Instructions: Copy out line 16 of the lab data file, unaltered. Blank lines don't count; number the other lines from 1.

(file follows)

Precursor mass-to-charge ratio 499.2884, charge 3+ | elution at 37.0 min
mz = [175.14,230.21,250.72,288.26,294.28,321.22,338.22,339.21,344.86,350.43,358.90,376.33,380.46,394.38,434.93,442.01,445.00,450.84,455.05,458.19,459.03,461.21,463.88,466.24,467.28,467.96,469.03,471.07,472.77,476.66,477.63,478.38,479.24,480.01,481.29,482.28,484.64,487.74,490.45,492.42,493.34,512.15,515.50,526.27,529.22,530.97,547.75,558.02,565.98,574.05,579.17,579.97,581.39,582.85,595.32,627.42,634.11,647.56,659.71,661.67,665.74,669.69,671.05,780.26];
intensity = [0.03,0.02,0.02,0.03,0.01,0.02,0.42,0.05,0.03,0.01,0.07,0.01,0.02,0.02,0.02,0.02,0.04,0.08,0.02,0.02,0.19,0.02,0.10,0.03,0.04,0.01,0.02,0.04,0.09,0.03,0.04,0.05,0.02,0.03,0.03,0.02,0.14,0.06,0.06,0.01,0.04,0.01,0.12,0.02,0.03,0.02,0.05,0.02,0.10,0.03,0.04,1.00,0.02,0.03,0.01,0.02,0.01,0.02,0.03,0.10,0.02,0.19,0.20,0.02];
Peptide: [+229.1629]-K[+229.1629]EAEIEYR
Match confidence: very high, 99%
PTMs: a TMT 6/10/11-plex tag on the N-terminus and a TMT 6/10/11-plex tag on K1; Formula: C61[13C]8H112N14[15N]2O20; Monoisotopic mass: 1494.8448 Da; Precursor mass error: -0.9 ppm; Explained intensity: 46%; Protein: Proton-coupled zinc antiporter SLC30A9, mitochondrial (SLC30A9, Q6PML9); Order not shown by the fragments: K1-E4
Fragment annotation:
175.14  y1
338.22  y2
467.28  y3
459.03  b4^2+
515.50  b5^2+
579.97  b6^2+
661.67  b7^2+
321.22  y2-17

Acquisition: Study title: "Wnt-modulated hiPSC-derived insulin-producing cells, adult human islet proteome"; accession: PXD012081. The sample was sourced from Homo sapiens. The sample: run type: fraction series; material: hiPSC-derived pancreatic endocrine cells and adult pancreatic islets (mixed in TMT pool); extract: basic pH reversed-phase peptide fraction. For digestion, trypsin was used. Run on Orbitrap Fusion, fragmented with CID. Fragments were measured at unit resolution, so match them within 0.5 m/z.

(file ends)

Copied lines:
Acquisition: Study title: "Wnt-modulated hiPSC-derived insulin-producing cells, adult human islet proteome"; accession: PXD012081. The sample was sourced from Homo sapiens. The sample: run type: fraction series; material: hiPSC-derived pancreatic endocrine cells and adult pancreatic islets (mixed in TMT pool); extract: basic pH reversed-phase peptide fraction. For digestion, trypsin was used. Run on Orbitrap Fusion, fragmented with CID. Fragments were measured at unit resolution, so match them within 0.5 m/z.